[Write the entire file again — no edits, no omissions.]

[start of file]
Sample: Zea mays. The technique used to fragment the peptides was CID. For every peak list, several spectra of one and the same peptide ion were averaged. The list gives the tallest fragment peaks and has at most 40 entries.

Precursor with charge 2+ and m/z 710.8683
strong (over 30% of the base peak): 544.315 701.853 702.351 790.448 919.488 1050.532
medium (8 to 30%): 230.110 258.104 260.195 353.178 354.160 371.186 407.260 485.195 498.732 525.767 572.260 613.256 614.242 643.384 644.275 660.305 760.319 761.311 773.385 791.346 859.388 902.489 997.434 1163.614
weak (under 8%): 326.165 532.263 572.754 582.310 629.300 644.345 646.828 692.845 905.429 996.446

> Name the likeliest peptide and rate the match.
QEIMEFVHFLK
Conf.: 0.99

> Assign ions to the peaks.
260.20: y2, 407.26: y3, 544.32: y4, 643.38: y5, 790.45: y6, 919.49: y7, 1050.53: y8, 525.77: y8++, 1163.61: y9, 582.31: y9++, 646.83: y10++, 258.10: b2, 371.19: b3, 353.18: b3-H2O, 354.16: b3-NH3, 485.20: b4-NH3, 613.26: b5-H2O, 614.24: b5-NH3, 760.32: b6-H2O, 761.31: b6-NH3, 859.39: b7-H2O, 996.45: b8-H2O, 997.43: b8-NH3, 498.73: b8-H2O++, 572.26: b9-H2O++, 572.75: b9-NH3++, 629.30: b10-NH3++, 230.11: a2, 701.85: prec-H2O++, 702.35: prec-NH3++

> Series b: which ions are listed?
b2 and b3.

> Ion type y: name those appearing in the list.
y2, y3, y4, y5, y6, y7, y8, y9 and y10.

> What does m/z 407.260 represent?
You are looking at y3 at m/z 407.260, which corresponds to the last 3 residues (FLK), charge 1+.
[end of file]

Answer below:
Sample: Zea mays. The technique used to fragment the peptides was CID. For every peak list, several spectra of one and the same peptide ion were averaged. The list gives the tallest fragment peaks and has at most 40 entries.

Precursor with charge 2+ and m/z 710.8683
strong (over 30% of the base peak): 544.315 701.853 702.351 790.448 919.488 1050.532
medium (8 to 30%): 230.110 258.104 260.195 353.178 354.160 371.186 407.260 485.195 498.732 525.767 572.260 613.256 614.242 643.384 644.275 660.305 760.319 761.311 773.385 791.346 859.388 902.489 997.434 1163.614
weak (under 8%): 326.165 532.263 572.754 582.310 629.300 644.345 646.828 692.845 905.429 996.446

> Name the likeliest peptide and rate the match.
QEIMEFVHFLK
Conf.: 0.99

> Assign ions to the peaks.
260.20: y2, 407.26: y3, 544.32: y4, 643.38: y5, 790.45: y6, 919.49: y7, 1050.53: y8, 525.77: y8++, 1163.61: y9, 582.31: y9++, 646.83: y10++, 258.10: b2, 371.19: b3, 353.18: b3-H2O, 354.16: b3-NH3, 485.20: b4-NH3, 613.26: b5-H2O, 614.24: b5-NH3, 760.32: b6-H2O, 761.31: b6-NH3, 859.39: b7-H2O, 996.45: b8-H2O, 997.43: b8-NH3, 498.73: b8-H2O++, 572.26: b9-H2O++, 572.75: b9-NH3++, 629.30: b10-NH3++, 230.11: a2, 701.85: prec-H2O++, 702.35: prec-NH3++

> Series b: which ions are listed?
b2 and b3.

> Ion type y: name those appearing in the list.
y2, y3, y4, y5, y6, y7, y8, y9 and y10.

> What does m/z 407.260 represent?
You are looking at y3 at m/z 407.260, which corresponds to the last 3 residues (FLK), charge 1+.